Experienced commissioner qualifies for re-election run after his spring appointment to District 1 seat.
Randy Clair says he’s retired.
It’s a phrase the 78-year-old has uttered many times in his 21-year residency on Longboat Key, most recently in April when town commissioners asked him to fill a District 1 vacancy.
“I’m getting old,” he said to them.
"This [job] is not for the glory of the position, as far as I’m concerned."
But that didn’t stop him from accepting the nomination and becoming the first candidate to qualify for the Town Commission’s 2018 election. Next spring’s election will be his fourth on Longboat: he’s hoping to improve his 2-1 record.
Clair last served as an island policymaker from 2005 to 2009 in one of two at-large seats before losing a second-consecutive re-election in 2009. Since then, he joined Longboat’s non-governmental Revitalization Task Force and worked as secretary for the homeowners association at Country Club Shore Unit IV, where he and Jean, his wife, have lived since 1996.
The two met more than half a century ago when the candidate — then a law student at Northwestern University — landed in the hospital with a virus. Then a nursing student, his soon-to-be girlfriend said he had to drink plenty of water with a pill doctors wanted him to take for a test in the morning.
“I almost drowned in the process,” Clair says.
The two dated off-and-on while he finished law school and have been married for 54 years, Randy says, although Jean often accuses him of getting the math wrong.
After about six years with a small defense litigation law firm in Chicago — and a few months searching for work after his bosses cut his Christmas bonus and fired him just for looking for new employment — Clair went to practice at Amoco Corporation’s International Division. He spent 27 years with the company before retiring at the ripe young age of 58.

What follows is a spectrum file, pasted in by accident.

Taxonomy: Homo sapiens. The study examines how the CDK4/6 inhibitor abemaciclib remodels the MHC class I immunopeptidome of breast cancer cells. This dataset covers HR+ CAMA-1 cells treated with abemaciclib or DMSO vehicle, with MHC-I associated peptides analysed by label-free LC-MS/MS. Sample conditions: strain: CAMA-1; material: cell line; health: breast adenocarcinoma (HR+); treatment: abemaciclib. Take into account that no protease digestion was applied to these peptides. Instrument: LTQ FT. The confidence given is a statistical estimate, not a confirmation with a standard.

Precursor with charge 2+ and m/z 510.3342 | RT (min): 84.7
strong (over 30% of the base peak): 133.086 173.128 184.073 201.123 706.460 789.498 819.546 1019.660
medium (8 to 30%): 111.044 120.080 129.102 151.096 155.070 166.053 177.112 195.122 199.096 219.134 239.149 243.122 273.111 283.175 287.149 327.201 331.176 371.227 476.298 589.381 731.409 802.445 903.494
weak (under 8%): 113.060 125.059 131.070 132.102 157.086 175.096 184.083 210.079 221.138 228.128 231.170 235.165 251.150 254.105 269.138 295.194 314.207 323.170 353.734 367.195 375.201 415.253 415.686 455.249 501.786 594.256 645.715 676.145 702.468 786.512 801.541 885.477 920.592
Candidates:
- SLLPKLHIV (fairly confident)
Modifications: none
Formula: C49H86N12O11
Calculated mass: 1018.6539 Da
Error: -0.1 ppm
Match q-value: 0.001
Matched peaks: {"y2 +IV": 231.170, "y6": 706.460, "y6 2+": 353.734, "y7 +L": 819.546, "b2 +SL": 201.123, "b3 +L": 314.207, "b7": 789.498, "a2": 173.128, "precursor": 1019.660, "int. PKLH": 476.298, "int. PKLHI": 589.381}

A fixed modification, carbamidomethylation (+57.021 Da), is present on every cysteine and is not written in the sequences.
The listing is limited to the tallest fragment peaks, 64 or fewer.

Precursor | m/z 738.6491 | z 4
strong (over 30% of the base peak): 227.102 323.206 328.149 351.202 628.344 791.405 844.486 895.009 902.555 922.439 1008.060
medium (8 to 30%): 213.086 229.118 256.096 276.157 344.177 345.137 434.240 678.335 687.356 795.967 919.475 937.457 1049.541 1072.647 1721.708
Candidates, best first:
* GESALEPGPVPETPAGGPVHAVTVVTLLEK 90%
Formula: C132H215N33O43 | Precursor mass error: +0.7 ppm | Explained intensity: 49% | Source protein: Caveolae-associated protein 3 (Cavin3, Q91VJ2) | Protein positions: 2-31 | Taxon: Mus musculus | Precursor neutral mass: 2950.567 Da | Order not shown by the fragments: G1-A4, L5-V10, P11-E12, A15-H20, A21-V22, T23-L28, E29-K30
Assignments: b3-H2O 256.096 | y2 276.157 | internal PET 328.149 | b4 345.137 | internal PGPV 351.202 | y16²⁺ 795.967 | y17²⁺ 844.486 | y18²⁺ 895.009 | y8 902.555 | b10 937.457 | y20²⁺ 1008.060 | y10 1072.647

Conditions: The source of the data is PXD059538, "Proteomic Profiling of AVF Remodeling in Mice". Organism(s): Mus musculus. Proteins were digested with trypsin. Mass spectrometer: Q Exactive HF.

The couple traveled along the coast west Florida in the summer of 1996 (they wanted to know how hot it could get), touring from Tampa to Naples in search of a home where they’d like to retire. Clair says they didn’t have many expectations: they wanted to be near water, beaches and a community with things to do. He doesn’t like “twiddling his thumbs,” Clair says.
Longboat fit the bill.
Clair spent his first few years on the island playing tennis, reading books and visiting with friends and family across the state. He overcame lung cancer in 2003 with the help of some surgeons in Tampa and has been free of the disease ever since.
Then some Commissioners approached him about joining their ranks. It’s only two meetings a week, he says they explained to him, although he found that it took much more than that to serve the position dutifully.
“If you’re going to do a job, you should do a good job,” Clair says. “This [job] is not for the glory of the position, as far as I’m concerned.”